A lipoma is a soft fatty lump. It is a benign (noncancerous) growth made up from fat cells that clump together. A lipoma can occur in any part of the body where there are fat cells. Lipomas typically feel soft and can be felt to move slightly under your skin when you press on them.

Lipomas under the skin are the most common. Lipoma often form in the fatty tissue under the skin. They vary in size from pea size to several centimeters in diameter. The most common sites where lipoma develop are on the shoulders, the chest and the back.

Anyone can develop a lipoma at any age. Lipoma is common - about 1 in 100 people develop one or more lipoma. Some people inherit a tendency to develop lipoma and may have several on different parts of the body.  Lipoma can occur in people who are normal weight as well as people who are overweight.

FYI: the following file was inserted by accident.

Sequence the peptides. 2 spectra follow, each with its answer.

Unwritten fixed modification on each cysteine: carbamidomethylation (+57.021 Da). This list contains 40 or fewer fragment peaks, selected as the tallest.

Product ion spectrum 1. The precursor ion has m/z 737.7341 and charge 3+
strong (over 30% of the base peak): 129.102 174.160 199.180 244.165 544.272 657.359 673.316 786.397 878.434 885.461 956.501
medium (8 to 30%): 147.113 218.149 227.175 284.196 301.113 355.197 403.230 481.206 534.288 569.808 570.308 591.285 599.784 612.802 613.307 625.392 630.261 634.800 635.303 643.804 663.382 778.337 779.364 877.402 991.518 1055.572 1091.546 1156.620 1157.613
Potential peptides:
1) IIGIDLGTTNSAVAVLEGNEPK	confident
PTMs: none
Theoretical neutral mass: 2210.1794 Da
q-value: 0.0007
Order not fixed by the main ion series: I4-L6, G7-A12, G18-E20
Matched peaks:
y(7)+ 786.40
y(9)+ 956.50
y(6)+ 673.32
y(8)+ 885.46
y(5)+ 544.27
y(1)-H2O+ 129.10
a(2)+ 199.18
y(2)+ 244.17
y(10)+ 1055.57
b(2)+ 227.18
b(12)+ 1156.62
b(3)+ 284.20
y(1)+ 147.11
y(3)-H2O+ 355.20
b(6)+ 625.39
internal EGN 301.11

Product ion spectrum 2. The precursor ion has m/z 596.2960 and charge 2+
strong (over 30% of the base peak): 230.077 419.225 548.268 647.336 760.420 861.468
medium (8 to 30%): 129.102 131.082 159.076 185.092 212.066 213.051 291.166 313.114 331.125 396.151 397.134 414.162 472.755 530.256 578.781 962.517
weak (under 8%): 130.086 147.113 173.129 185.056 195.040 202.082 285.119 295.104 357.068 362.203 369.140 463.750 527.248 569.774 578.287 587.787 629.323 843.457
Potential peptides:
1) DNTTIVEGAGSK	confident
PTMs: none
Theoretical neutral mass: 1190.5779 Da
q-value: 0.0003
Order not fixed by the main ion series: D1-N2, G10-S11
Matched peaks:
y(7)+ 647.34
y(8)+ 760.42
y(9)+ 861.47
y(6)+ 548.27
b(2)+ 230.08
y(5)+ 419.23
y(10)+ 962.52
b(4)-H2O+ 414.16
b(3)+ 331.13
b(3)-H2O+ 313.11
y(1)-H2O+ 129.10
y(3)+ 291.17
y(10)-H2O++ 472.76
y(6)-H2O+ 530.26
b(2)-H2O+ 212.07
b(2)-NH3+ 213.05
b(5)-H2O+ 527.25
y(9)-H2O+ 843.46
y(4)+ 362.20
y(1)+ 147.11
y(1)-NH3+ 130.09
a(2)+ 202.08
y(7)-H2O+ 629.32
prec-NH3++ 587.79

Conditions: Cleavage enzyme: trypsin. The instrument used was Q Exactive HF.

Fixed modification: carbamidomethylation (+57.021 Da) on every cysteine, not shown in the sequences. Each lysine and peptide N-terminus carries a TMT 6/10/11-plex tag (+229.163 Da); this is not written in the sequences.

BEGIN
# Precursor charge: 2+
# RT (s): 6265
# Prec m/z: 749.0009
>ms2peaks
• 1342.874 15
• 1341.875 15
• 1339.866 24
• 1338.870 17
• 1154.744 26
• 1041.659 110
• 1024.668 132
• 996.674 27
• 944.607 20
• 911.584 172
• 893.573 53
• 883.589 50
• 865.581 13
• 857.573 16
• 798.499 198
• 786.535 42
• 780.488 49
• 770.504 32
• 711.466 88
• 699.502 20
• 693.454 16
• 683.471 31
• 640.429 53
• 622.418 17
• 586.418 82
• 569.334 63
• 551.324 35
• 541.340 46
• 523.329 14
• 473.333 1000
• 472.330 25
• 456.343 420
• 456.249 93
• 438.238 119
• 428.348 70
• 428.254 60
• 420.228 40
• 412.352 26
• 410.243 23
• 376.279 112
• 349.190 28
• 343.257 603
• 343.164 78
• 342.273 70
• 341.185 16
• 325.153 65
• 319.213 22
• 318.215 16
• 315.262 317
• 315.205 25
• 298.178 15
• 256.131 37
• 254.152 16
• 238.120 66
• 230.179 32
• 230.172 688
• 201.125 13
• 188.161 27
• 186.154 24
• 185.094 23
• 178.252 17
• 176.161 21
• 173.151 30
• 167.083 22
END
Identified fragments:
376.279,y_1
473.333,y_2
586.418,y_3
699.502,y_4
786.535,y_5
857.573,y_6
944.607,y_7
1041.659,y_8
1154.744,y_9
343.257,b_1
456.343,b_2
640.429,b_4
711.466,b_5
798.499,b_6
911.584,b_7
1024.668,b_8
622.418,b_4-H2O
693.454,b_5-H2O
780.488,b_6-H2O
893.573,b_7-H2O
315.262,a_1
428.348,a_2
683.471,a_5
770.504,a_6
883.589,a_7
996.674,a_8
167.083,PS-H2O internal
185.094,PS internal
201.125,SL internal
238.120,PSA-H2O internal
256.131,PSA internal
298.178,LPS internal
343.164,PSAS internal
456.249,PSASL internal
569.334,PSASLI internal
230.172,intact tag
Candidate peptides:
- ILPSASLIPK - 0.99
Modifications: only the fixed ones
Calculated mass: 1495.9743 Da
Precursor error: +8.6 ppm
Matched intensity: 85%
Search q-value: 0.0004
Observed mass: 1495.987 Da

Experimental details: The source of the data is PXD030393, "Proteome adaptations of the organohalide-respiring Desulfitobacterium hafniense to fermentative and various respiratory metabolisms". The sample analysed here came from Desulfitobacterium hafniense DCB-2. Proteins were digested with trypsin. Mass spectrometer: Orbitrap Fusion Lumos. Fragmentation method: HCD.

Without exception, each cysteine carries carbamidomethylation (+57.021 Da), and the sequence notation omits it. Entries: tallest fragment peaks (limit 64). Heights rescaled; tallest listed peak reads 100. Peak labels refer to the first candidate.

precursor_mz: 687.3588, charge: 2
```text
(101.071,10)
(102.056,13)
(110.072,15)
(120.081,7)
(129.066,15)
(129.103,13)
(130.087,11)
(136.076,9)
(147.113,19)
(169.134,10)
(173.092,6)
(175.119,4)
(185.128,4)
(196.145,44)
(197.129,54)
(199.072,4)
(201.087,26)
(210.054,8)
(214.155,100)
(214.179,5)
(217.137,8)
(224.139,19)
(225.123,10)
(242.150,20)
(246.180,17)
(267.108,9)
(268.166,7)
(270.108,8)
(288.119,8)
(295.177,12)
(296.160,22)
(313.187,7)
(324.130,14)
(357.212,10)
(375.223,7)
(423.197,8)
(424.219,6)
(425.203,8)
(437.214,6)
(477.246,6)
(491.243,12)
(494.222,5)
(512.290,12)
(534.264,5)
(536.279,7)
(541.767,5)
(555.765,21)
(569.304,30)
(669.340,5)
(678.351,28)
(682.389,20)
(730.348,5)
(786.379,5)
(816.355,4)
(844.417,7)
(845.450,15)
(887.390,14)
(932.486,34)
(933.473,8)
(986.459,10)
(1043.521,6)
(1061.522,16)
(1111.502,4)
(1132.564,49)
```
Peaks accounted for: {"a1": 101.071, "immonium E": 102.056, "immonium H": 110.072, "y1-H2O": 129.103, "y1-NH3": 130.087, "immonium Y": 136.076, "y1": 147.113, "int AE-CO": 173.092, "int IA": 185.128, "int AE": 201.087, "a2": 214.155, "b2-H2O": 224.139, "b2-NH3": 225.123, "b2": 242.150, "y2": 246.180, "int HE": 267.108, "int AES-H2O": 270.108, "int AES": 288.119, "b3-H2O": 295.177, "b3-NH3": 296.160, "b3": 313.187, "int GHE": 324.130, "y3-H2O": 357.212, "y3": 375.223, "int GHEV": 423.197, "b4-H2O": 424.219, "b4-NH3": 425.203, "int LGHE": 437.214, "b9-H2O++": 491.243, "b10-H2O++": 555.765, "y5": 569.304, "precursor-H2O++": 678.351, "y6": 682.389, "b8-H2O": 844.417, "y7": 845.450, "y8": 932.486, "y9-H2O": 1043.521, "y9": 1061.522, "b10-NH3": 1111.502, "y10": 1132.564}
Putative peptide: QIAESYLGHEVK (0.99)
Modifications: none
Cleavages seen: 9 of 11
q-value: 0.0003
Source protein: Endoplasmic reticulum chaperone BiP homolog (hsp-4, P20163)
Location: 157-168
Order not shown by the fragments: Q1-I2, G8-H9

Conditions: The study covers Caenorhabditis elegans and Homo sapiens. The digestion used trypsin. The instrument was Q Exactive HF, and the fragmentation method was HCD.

What are the symptoms of a lipoma and are they harmful?

In themselves, lipoma are not serious and most lipomas cause no symptoms or problems. They grow very slowly. For example, if one presses on a nerve it may cause pain. Also, rarely, a lipoma may develop in the gut wall and cause problems such as pain or a blockage of the gut.

Do I need any treatment for a lipoma?

Usually not. If you are not bothered by a lipoma that develops, then it is best just to leave it alone. However, some people want lipomas that are unsightly to be removed for cosmetic reasons.

For a lipoma that forms under the skin, usually it can be removed by a simple minor operation. Some local anaesthetic is injected into the skin over the lipoma. Once the overlying skin is numbed by the local anaesthetic, an incision (cut) is made over the lipoma. The lipoma is then removed and cut away from the underlying tissue. The wound is then stitched up. A fine scar will be left.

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